Corner Office: How Rich Liekweg leads BJC HealthCare through the lens of respect

As president and CEO of St. Louis-based BJC HealthCare, Rich Liekweg strives to interpret others' words and actions through a lens of respect and focuses his attention on how others want to be treated.  

Mr. Liekweg became president and CEO of BJC HealthCare in January 2018, and he oversees one of the nation's largest nonprofit health systems with more than 32,000 employees.  

Before taking on the CEO role, he was promoted in 2015 to executive vice president and subsequently president of BJC. He originally joined the health system in 2009 as president of Barnes-Jewish Hospital and group president of BJC.

Here, Mr. Liekweg answers Becker's Hospital Review's seven Corner Office questions.  

Question: What's one thing that really piqued your interest in healthcare?

Rich Liekweg: I was interested in a field that would allow me to pursue my combined passions around business, science and helping others. My grandfather was a general practitioner, my uncle was an OB-GYN, and my brother was a cardiothoracic surgeon, so I was exposed early on to the medical field and developed a real love for it in high school when I worked as a hospital operating room orderly. My dad was a civil servant, and my mother was a schoolteacher, so they taught me the importance of giving back and helping others. And I always had a personal interest in business. I majored in economics, and eventually discovered an opportunity to bring together my appreciation for medicine, my curiosity around business, and the inherent values my parents instilled in me, by pursuing work in healthcare.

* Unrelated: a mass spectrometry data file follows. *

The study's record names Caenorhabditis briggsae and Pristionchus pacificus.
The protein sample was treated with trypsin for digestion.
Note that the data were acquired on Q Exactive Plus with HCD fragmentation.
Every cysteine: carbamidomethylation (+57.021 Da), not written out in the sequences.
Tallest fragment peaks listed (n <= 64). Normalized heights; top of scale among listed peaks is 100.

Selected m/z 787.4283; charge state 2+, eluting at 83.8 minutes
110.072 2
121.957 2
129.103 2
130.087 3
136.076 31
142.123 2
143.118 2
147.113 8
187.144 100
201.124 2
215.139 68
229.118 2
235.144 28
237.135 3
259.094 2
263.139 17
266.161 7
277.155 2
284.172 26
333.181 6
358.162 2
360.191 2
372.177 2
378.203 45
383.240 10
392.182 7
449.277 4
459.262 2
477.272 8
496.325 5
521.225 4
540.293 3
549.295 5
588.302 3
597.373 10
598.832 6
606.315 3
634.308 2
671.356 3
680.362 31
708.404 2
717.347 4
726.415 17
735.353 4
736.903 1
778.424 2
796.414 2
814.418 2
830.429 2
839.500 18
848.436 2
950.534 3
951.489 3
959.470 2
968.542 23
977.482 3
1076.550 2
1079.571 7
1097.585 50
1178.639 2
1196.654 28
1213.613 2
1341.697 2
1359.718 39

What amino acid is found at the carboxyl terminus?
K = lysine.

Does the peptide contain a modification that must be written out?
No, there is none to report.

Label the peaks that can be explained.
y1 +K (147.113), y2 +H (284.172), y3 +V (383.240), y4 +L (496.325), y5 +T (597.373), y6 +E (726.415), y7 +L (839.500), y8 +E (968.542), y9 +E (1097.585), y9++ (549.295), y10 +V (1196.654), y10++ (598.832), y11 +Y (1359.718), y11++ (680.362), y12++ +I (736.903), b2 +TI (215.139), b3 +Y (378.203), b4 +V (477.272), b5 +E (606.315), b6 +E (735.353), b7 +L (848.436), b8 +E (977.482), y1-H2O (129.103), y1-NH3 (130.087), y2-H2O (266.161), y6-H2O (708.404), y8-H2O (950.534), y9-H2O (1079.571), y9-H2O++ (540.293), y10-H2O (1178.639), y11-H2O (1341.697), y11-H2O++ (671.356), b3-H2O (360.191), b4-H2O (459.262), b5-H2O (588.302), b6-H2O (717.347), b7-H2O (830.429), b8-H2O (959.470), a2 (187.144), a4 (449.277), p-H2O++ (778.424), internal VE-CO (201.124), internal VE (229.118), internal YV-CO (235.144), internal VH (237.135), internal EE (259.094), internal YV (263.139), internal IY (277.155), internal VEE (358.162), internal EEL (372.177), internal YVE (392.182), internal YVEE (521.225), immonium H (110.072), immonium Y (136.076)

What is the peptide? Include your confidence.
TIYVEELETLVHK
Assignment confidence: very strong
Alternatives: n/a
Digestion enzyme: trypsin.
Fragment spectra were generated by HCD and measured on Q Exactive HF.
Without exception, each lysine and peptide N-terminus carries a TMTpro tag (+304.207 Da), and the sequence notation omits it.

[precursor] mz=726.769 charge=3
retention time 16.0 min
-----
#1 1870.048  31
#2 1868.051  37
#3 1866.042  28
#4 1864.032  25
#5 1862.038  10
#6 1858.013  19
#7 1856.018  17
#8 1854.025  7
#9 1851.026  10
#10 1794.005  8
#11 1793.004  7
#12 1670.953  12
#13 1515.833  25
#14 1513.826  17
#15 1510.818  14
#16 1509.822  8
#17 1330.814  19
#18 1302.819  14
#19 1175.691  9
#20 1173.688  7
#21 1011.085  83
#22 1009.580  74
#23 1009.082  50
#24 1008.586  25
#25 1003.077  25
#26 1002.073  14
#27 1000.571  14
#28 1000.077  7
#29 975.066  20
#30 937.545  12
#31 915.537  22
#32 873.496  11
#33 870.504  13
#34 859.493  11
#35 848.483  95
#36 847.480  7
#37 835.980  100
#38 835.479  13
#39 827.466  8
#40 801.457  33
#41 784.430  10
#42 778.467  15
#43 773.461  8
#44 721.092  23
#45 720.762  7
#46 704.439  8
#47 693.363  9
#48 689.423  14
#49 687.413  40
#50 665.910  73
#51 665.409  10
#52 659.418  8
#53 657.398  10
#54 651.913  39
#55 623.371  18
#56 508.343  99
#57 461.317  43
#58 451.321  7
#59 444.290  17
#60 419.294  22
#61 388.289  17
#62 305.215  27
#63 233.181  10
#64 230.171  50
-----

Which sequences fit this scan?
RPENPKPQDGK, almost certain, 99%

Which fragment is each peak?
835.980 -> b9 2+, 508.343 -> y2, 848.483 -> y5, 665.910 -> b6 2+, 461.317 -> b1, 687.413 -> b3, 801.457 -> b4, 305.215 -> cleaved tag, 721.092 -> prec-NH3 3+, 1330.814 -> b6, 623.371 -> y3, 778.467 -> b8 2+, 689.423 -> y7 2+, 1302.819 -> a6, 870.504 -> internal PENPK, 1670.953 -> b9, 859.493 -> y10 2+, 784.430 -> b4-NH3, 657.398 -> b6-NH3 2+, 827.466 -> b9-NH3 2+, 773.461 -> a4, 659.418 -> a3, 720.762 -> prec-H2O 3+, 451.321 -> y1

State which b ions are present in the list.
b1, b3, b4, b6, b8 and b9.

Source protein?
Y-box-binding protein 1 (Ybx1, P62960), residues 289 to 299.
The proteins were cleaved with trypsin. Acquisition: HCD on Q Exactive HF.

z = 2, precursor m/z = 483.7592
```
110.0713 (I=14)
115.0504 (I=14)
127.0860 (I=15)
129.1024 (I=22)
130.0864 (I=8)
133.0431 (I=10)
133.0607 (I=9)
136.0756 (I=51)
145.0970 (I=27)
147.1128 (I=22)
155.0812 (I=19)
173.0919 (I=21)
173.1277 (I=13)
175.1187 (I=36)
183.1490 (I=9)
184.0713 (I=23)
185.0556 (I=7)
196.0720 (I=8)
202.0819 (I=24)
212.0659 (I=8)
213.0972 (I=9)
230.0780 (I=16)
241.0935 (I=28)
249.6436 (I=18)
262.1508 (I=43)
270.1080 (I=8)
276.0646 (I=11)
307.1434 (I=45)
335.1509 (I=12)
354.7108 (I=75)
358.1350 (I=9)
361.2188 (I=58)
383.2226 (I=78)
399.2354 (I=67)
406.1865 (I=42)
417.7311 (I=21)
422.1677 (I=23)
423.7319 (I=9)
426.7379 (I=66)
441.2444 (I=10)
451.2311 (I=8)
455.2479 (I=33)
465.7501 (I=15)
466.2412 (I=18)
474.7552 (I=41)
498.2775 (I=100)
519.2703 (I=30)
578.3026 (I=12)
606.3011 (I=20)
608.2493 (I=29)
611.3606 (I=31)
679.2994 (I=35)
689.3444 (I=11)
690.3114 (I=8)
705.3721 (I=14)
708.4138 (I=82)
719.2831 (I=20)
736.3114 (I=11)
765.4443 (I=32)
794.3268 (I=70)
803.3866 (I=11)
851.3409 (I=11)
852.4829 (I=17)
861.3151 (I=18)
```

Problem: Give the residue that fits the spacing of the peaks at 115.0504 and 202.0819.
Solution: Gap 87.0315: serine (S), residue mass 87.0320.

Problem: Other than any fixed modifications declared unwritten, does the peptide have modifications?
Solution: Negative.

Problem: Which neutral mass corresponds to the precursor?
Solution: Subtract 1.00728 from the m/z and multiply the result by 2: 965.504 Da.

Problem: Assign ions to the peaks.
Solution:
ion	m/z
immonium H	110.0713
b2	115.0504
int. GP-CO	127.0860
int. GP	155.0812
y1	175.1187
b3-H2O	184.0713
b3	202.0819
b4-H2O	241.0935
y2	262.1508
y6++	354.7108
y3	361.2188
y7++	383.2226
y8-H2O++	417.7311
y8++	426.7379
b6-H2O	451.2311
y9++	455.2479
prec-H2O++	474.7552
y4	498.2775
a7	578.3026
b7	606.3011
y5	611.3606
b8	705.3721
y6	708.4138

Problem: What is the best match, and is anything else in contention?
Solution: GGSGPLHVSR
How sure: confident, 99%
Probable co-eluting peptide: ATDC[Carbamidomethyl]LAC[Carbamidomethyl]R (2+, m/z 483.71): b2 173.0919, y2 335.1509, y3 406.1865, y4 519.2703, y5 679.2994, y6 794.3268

Q: What do you enjoy most about St. Louis?

RL: I don't think the rest of the country really appreciates the gem we have here in St. Louis. I certainly didn't until we moved here 12 years ago. I love the diversity of the region; it's easy to get around from urban to suburban parts of town; the cost of living is very, very affordable. I love the entrepreneurial spirit of St. Louis, which we see in our Cortex District — a business, innovation and technology hub located in the heart of town near our Washington University Medical Campus; and the new National Geospatial-Intelligence Agency facility; not to mention the Donald Danforth Plant Science Center — St. Louis is a catalyst for progress. 

I love that St. Louis is a sports town — from the Cardinals to the Blues, to the new Major League Soccer club, St. Louis CITY-SC.  

St. Louis demonstrates its diversity by embracing refugees from other nations — most recently from Afghanistan, with help from the St. Louis International Institute. Yes, we struggle with it as much as we embrace it, but this represents the grit of St. Louis.

I love that we have the largest urban park in America. My wife calls Forest Park her ocean. It's a spectacular space and brings the entire community together. I love St. Louis' culture — the Missouri Botanical Gardens, and the Saint Louis Zoo. I think we have the No. 1 rated zoo in the country — and I came from San Diego!

Q: If you could eliminate one of the healthcare industry's problems overnight, which would it be?